Flying with diabetes && my pump

Hey everyone (:
Recently i found out that im going to be flying from Fresno, California to Oak Harbor, Washington.
Im not sure what to do about my insulin, pump supplies, needles, lancets, etc. Do i let the airport know in advance? or show up and ask them to put the insulin in a fridge for me? Talk to my doctor? Ill be flying by myself and i’d greatly appreciate your advice(: Thanks.

Just show up, but let the first TSA official know that you wear an insulin pump and need a hand pat down since most pumps don’t like xray. If you have a CGM put it in your carry on bag, I use Dexcom and that’s their recommendation. Put your insulin in a ziplock bag, like you would treat shampoo and other liquids, and put it on the top of your carry-on, sometimes they ask you to take it out of carry-on and place it in the tray with your wallet, shoes, belt, etc. Don’t worry about refrigeration, insulin handles room temp fine. Don’t use any frozen or liguid cooling gel packs which some cooling packs have, the TSA doesn’t like liquids or gels. I use a Frio pouch which has crystals that are soaked in water to keep my Symlin cooler, and TSA had no problems with that. I found that the pat downs are usually easy and respectful, but they will have you handle your pump in both hands and then they swab your hands for explosives, but they let you leave the pump attached. I did have one TSA patdown in a smaller airport that took about 15 minutes longer than my wife who went through regular scanning, but it was probably because they knew about insulin pumps but just hadn’t seen many and were just inexperienced and did a lot of conferring with co-workers. Just remember to keep telling each TSA person that you have a pump, they don’t often communicate that info down the line as you proceed through, especially the person at the xray scanner

By the way I live on an adjacent island to Whidbey so I assume, unless you’re flying military, that you’ll be transferring at SeaTac. Unless you leave the airport in between flights at SeaTac you won’t have to re-do the TSA there.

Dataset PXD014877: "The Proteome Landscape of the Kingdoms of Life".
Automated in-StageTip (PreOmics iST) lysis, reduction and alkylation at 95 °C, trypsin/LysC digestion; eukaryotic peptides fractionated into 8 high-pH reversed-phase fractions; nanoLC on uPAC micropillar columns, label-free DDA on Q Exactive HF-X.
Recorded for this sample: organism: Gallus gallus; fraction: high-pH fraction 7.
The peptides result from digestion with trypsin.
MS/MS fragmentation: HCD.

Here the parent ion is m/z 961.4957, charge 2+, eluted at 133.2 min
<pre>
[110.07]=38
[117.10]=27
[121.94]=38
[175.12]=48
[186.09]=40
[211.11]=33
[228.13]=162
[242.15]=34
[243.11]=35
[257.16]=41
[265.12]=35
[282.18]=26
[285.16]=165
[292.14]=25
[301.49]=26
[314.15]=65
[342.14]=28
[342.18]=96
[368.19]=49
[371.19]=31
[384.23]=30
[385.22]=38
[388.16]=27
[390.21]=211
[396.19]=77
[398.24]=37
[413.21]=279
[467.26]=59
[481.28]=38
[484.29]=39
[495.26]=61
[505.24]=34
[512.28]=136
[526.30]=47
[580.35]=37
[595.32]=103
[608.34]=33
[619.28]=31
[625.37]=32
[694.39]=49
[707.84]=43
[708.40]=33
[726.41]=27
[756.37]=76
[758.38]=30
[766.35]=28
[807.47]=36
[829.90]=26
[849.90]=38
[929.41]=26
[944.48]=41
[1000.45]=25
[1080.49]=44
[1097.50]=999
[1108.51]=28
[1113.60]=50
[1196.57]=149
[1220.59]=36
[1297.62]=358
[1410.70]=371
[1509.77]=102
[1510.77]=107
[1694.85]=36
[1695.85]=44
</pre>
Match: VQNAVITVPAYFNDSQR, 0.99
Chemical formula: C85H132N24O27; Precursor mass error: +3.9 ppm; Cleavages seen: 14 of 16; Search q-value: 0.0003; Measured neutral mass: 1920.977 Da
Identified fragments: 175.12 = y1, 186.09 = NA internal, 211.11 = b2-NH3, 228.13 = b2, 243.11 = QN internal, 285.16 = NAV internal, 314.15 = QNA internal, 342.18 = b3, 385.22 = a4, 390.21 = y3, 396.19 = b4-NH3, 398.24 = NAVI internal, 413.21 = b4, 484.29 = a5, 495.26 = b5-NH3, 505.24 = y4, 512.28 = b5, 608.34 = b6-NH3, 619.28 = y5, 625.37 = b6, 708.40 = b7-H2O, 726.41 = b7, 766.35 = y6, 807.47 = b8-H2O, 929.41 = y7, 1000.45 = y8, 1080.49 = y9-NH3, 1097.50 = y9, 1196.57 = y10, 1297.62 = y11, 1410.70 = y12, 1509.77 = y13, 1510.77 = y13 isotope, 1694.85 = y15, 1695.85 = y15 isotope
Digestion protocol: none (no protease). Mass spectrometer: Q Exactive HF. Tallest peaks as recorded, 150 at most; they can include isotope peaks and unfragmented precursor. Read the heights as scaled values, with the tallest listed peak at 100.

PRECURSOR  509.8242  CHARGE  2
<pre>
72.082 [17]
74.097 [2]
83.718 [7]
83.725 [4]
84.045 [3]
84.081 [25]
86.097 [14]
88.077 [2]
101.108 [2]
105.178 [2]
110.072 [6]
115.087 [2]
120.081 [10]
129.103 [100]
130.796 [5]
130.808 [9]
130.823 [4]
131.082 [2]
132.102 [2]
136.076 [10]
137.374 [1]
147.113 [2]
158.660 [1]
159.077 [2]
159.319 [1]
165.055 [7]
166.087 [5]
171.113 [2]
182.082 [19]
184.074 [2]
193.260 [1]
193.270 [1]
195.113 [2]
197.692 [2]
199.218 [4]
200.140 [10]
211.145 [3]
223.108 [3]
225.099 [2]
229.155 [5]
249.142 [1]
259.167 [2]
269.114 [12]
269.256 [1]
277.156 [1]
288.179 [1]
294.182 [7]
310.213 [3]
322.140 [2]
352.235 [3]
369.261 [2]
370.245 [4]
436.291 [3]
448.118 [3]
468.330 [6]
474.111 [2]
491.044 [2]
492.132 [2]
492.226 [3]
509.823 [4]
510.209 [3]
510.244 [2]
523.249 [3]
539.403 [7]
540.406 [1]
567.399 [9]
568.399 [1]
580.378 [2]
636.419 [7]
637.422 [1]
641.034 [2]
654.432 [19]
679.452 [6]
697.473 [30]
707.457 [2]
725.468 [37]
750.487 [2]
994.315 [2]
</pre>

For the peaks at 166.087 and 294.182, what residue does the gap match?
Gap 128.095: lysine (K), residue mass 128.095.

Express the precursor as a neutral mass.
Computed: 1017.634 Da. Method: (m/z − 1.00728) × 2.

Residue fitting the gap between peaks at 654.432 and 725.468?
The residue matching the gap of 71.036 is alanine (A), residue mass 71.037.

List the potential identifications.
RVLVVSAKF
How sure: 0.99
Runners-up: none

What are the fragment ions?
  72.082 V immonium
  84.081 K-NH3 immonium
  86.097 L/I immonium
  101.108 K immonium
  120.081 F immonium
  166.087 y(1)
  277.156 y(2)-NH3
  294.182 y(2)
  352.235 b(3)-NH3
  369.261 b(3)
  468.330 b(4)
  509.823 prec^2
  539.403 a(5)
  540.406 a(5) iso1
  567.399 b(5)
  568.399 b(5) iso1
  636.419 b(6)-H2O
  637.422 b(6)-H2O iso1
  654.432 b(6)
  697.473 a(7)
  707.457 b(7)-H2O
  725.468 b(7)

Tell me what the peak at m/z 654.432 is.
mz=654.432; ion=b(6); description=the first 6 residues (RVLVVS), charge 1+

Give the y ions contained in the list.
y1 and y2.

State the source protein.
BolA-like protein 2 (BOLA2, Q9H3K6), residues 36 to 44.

Good luck with your flight, I’ve found the TSA to be quite understanding about insulin and pumps.

You need not worry about your insulin storage. The American Diabetic Association (ADA) recommends that you store the bottle you are using at room temperature. You should store your insulin, syringes and other supplies in your carry-on bag. Just run them through the x-ray. Don’t ever freeze your insulin and try to keep it under 85 degrees. You shouldn’t have any trouble at all. You’ll have a great flight.

Thank you so much (: yes, I’m flying into SeaTac. They aren’t mean about it right?

Being diabetic and flying isn’t as bad as everyone makes it seem, that is, as long as you are prepared. TSA has guidelines on traveling with medical supplies on their website
Which can be found here:

I’ve had my fair share of flights for leisure and diabetes related conferences and this summer I had the chance to fly with my pod (like usual) as well as a recent addition to my treatment, a cgm.

Flying outof Detroit metro can be a pain because how they address those with D varies every single day, or at least every time I fly. Sometimes they get really suspicious, other days they let me skate by. I like to pack for their “suspicious days” because the one time I don’t will be the day where all hell breaks loose and I’ll end up missing my flight.

What I do:

  1. I have a typed note by my endo stating what I use and that it is required to keep on my person, signed by the doctor.
  2. Everything is gallon size zip lock bagged. There’s one bag for pump sites, one for cgm sites, one for etc-ketone strips, back up pump, batteries, unopened box of test strips for my meter, and one bag for glucose tabs. (I’ve had granola bars and juice boxes packed and had them confiscated, so I’ve learned to pack tabs, they don’t even second guess them.